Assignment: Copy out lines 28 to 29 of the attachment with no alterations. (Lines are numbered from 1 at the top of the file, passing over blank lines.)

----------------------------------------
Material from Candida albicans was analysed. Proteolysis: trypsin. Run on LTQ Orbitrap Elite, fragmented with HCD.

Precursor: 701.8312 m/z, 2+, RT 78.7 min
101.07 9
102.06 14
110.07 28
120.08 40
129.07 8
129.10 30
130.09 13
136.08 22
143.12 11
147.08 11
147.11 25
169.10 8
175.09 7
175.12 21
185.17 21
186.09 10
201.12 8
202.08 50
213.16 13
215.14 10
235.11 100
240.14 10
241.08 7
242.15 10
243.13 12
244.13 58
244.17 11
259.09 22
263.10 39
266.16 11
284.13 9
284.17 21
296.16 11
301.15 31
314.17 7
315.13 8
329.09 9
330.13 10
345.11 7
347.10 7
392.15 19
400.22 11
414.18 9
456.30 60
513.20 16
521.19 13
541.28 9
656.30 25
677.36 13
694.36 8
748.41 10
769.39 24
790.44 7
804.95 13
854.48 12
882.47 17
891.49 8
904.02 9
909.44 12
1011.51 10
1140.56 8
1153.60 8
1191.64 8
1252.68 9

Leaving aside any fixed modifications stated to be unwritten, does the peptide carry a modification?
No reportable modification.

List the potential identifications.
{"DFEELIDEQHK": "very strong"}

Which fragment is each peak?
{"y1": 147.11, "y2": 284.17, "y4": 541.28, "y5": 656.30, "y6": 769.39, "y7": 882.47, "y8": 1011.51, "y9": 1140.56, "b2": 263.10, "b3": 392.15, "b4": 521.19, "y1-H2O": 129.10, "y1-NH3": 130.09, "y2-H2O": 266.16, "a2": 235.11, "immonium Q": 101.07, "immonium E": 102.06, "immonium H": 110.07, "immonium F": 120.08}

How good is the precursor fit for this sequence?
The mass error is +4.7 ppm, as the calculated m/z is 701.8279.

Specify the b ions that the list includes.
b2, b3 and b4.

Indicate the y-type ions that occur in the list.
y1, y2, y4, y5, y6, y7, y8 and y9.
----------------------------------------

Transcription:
244.13 58
244.17 11